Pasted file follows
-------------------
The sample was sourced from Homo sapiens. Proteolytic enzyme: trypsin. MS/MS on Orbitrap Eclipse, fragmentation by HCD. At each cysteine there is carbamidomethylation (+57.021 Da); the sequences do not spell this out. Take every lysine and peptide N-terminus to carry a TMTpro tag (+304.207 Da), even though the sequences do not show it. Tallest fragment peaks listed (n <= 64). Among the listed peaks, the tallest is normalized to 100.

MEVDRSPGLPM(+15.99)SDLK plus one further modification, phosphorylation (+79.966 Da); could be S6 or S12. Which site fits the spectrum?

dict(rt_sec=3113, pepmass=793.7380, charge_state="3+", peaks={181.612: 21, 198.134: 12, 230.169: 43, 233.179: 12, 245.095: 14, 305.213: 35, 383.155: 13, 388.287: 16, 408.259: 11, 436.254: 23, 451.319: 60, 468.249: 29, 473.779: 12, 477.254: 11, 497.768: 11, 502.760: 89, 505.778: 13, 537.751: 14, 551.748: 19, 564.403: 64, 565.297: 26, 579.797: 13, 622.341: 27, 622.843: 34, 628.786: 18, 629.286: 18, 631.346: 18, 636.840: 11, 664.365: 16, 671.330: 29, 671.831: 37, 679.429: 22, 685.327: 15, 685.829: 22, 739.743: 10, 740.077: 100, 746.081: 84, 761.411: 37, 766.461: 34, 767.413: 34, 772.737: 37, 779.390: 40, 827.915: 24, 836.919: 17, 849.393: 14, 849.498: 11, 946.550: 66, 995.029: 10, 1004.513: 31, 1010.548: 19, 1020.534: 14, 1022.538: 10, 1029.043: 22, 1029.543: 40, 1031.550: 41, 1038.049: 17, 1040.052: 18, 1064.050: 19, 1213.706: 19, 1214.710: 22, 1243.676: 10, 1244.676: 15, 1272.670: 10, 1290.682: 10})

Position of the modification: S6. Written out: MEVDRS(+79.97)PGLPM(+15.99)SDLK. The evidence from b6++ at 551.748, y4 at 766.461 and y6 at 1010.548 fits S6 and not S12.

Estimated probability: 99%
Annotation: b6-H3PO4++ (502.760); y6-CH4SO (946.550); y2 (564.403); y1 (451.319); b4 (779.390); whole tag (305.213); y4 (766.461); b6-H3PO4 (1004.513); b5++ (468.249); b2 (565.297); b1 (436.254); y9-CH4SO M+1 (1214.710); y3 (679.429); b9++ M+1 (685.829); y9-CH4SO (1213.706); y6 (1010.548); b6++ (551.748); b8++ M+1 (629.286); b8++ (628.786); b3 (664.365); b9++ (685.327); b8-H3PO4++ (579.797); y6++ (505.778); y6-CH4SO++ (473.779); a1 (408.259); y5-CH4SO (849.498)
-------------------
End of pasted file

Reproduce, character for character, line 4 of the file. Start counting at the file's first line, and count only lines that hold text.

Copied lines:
Position of the modification: S6. Written out: MEVDRS(+79.97)PGLPM(+15.99)SDLK. The evidence from b6++ at 551.748, y4 at 766.461 and y6 at 1010.548 fits S6 and not S12.